Linkfilter is a community weblog driven by game mechanics. Users contribute links and other content and are rewarded with experience points which drive a leveling system. Higher levels grant users additional powers and contribution points which can be spent to post increasing amounts of content. The system proved to be fairly effective at both driving user engagement as well as preventing spam.
Linkfilter is by far my longest semi-continuous project. It’s a pretty standard LAMP stack application, with the “P” standing for perl in this case.
Linkfilter’s framework, named Otter, has overgone several total overhauls. The latest brings in a ton of ideas and functionality from Otter’s use as the backend of blip.tv. Some of the features supported by Otter include:
- Dynamic SQL query generation and ORM
- Two levels of caching (memcached and in-process)
- Support for FastCGI, mod_perl and running standalone
- HTML::Template::Compiled templating with a parent/child build system
- Fast RSS generation and XSLT translation
- Simple schema tracking/management
Linkfilter features three post types: links, journals and polls. Users have to earn access to each post type by leveling up.
Levels and Economy
Linkfilter’s leveling and economy system is a bit complex. It consists of a few components:
- Exeperience Points (XP)
- Contribution Points (CP)
Nearly all interactions with the site result in varying amounts of XP. New users will need to spend a significant amount of time rating links and posting comments before they will hit a high enough level to post links and other content.
Hitting a new level results in a playful “Level Up!” photo being displayed. Most of these photos are some mashup from a popular photo and most were contributed by the Linkfilter user base.
With each level comes increased abilities and additional CP awarded per day. Contribution Points are spent to post content, the prices of which change based on number of posts in a row, or in a day.
One of the most unique features of linkfilter, especially for its hay-day, is chat. The live chat really made the site sticky, and built a tight knit community.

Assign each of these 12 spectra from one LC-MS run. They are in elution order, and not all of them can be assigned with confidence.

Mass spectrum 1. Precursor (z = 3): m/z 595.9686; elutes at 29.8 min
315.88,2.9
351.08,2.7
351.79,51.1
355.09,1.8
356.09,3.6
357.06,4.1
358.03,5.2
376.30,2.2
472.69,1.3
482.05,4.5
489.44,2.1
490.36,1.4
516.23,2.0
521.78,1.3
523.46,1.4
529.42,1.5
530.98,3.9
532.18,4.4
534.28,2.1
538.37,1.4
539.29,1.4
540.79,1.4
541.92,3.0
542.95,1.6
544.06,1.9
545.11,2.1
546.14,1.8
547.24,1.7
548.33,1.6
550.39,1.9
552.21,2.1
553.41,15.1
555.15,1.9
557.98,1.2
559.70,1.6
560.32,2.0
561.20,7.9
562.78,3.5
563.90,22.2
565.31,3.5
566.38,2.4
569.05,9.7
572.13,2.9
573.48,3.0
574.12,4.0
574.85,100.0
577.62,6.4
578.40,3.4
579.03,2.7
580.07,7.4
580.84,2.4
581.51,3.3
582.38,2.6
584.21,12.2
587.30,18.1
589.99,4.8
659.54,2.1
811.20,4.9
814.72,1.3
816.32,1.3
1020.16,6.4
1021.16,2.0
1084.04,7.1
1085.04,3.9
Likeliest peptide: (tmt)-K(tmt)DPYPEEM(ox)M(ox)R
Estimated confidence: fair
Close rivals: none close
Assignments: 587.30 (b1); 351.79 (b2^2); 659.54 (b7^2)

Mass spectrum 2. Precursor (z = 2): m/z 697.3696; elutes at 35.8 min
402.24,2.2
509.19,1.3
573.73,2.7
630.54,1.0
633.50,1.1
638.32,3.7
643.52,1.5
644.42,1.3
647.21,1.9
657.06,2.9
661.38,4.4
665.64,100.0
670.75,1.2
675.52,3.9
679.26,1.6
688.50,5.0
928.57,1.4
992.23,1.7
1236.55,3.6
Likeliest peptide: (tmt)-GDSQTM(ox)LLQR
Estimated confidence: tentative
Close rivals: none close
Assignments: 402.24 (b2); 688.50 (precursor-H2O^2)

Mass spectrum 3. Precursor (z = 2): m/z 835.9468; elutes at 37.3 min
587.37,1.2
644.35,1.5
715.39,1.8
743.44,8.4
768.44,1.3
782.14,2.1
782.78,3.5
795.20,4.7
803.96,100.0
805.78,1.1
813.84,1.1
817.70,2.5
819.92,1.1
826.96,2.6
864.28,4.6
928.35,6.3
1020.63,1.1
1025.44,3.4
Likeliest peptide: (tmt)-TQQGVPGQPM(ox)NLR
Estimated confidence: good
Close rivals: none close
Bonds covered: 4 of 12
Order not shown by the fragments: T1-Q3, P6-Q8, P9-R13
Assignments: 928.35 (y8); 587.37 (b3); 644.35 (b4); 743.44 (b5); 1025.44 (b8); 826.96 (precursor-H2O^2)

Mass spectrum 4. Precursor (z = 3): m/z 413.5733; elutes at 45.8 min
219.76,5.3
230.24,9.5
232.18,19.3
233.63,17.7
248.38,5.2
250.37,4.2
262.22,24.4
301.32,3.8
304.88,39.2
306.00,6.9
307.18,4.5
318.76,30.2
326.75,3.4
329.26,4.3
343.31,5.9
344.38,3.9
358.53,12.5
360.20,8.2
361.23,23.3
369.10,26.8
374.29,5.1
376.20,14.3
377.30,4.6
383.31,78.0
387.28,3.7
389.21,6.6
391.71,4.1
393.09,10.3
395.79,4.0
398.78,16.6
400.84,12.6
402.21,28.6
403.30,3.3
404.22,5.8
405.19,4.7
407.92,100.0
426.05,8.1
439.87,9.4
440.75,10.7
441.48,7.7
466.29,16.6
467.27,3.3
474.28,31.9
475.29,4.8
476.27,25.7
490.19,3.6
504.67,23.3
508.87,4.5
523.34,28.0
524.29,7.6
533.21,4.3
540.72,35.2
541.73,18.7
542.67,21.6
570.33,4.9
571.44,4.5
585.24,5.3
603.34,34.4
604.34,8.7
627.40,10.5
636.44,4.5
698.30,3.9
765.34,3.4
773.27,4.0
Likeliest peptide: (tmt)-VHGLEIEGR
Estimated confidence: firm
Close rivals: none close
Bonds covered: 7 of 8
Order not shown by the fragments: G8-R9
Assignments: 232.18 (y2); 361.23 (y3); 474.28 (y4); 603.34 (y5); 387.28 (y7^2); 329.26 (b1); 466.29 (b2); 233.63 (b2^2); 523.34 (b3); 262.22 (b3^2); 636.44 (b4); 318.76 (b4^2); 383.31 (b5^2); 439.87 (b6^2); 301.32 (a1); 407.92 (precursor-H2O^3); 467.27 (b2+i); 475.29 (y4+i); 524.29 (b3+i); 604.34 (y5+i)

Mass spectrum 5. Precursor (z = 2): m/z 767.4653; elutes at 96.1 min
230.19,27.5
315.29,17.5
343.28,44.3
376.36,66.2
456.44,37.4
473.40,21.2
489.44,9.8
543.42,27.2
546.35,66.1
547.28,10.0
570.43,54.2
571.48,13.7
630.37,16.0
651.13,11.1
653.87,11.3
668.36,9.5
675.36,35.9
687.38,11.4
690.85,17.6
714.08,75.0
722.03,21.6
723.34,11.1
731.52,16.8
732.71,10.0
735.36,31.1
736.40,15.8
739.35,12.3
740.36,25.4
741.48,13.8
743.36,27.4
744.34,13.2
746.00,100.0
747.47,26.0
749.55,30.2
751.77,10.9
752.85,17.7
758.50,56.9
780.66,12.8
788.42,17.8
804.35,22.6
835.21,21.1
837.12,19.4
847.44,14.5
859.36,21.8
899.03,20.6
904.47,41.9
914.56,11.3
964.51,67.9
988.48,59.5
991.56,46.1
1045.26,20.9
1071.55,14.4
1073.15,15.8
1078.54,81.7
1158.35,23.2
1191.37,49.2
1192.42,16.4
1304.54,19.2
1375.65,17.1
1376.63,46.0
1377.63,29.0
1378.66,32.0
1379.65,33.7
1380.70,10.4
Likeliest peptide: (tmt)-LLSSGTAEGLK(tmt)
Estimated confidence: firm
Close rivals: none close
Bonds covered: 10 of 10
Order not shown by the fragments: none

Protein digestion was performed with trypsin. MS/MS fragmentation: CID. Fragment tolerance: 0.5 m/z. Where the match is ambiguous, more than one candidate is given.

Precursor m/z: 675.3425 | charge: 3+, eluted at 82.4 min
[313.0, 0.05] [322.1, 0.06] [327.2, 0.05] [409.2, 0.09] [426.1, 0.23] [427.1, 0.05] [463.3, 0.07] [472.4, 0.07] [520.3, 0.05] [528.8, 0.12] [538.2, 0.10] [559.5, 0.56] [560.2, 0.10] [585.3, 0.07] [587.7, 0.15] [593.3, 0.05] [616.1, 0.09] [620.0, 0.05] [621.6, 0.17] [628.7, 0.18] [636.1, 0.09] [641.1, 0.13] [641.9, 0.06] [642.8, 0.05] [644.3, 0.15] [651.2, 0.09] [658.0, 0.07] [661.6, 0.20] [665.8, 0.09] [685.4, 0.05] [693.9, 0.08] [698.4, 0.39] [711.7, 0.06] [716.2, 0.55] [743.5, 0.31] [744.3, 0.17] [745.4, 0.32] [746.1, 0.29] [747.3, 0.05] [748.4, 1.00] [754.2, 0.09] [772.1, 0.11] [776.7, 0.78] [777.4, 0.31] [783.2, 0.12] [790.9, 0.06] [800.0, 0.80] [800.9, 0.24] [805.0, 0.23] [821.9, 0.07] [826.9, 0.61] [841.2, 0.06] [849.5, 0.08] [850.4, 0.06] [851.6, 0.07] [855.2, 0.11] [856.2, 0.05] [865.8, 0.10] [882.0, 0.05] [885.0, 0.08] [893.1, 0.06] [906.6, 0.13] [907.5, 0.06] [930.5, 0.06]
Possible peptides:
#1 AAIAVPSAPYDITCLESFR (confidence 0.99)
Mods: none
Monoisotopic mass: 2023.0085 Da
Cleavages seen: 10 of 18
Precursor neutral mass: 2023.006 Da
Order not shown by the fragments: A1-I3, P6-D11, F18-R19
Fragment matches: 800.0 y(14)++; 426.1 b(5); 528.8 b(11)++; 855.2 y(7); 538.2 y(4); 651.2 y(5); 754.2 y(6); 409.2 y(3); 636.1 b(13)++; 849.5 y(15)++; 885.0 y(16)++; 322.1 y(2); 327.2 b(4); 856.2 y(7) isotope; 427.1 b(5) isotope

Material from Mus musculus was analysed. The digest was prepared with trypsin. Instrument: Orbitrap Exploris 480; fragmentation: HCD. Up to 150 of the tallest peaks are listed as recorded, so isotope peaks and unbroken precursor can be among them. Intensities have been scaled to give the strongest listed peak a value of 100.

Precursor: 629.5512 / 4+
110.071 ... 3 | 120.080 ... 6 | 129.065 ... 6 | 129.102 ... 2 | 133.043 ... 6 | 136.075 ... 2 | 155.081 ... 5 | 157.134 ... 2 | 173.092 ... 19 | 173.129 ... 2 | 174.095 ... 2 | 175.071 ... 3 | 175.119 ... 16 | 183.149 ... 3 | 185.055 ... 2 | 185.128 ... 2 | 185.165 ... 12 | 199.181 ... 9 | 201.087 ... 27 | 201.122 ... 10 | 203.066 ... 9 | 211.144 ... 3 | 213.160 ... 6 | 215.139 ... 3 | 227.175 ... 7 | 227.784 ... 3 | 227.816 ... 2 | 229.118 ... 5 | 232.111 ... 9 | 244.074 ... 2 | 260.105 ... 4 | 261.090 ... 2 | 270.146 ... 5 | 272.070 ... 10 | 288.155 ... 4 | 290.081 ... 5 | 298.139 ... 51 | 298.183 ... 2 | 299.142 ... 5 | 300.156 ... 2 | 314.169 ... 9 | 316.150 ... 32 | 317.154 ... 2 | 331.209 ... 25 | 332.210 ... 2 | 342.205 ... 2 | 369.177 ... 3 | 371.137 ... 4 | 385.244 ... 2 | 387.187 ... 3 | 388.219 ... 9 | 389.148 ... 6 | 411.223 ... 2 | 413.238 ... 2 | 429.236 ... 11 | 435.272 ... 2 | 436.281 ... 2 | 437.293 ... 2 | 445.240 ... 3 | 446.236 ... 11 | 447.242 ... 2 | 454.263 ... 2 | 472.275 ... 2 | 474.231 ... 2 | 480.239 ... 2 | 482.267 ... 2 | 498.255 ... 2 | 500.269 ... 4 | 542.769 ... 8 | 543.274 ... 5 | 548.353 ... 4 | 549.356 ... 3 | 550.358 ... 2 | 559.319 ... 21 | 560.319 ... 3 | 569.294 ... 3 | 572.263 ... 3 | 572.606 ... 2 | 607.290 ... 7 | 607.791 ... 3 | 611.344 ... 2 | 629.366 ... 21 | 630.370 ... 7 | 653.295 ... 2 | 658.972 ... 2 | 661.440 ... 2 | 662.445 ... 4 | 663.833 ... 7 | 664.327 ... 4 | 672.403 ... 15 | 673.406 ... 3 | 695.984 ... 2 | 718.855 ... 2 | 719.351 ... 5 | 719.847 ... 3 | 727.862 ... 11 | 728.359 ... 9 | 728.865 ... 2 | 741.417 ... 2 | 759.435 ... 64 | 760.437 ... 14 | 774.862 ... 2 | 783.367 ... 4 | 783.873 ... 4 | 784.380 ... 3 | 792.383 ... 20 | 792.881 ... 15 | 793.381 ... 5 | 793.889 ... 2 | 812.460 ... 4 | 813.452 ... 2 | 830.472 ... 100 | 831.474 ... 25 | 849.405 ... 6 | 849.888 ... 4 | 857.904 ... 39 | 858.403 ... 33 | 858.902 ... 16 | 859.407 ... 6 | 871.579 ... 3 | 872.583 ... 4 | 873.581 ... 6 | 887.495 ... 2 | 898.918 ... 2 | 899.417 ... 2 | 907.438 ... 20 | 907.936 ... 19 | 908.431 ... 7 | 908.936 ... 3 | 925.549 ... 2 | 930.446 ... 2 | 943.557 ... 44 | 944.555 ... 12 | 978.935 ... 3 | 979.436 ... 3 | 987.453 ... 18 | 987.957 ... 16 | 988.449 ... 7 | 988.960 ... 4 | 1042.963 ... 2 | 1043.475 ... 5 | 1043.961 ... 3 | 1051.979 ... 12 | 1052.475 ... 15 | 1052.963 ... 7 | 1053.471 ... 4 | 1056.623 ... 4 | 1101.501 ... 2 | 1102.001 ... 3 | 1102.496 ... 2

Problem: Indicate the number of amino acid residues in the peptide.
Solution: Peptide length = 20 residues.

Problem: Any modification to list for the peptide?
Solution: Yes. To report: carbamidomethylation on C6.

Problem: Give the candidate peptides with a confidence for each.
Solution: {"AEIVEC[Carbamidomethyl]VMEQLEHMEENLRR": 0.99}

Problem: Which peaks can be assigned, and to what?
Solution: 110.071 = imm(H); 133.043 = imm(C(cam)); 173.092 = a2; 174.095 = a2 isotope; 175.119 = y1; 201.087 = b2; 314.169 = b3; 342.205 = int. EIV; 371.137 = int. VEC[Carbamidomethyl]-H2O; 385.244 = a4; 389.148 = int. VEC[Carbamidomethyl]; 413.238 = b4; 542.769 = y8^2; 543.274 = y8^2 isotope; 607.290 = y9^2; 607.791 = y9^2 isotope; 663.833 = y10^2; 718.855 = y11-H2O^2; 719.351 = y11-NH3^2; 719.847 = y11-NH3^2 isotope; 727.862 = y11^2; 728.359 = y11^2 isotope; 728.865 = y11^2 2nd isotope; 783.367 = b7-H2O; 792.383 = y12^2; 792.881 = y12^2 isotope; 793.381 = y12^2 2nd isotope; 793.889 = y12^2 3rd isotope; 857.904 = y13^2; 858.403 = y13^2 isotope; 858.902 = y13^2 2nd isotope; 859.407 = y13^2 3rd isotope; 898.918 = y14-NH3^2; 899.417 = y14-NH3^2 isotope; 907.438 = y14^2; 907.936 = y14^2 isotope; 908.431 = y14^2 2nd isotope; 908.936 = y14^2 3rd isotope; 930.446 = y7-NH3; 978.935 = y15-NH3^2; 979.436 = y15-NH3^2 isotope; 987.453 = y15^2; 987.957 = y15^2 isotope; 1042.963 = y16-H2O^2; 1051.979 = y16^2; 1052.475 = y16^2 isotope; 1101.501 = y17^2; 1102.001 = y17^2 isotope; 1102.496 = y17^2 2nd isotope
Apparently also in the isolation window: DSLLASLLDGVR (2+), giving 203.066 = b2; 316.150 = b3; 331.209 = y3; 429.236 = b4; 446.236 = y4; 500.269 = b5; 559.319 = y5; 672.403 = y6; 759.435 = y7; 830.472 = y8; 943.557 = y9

The linkfilter community took on a life of its own. It spawned a bunch of hidden features, content and memes. They even had an annual secret santa exchange.
One of the most notable was hatepup, a dog photoshoped in a staggering number of photos. He would often appear with text like “Plez dawn’t leek mah bawls”
Linkfilter started life as a side box on the JPLT blog.
The amount of effort it took to feed JPLT every day and the popularity of the links box inspired the creation of Linkfilter.
When linkfilter launched in 2000 it was fairly simple, but had already started to include gamification features.
Rewrite, new features
Linkfilter was rewritten about a year later and many new features were added including the chat, journals and polls.
Linkfilter ran more or less like this for the next 10 years. The user base grew significantly but stagnated due to lack of conitnued development.
Otter was forked in 2005 and eventually became the basis of blip.tv. It was refactored heavily and a large number of features were added/changed.
The workload of blip.tv left me with little attention to pay to linkfilter. I eventually handed over administrative duties to community members.
New user account creation was disabled due to aggressive spammer tactics. The site languished.
After a series of server malfunctions and scaling issues I shut down linkfilter.
A facebook group for linkfilter users continues today. When someone asked for a data dump I decided to do one better and reboot the site. I did another major overhaul of the codebase, merging in ideas from blip. I also built a fresh skin that uses modern HTML5 markup and features.
I have not re-enabled account creation, nor shared it with anyone but the linkfilter facebook group. It’s more of an archive in this form.
I would like to revisit linkfilter soon. I’d like to merge the post types into a single view, add several new types, and refactor the economy to have real supply/demand dynamics.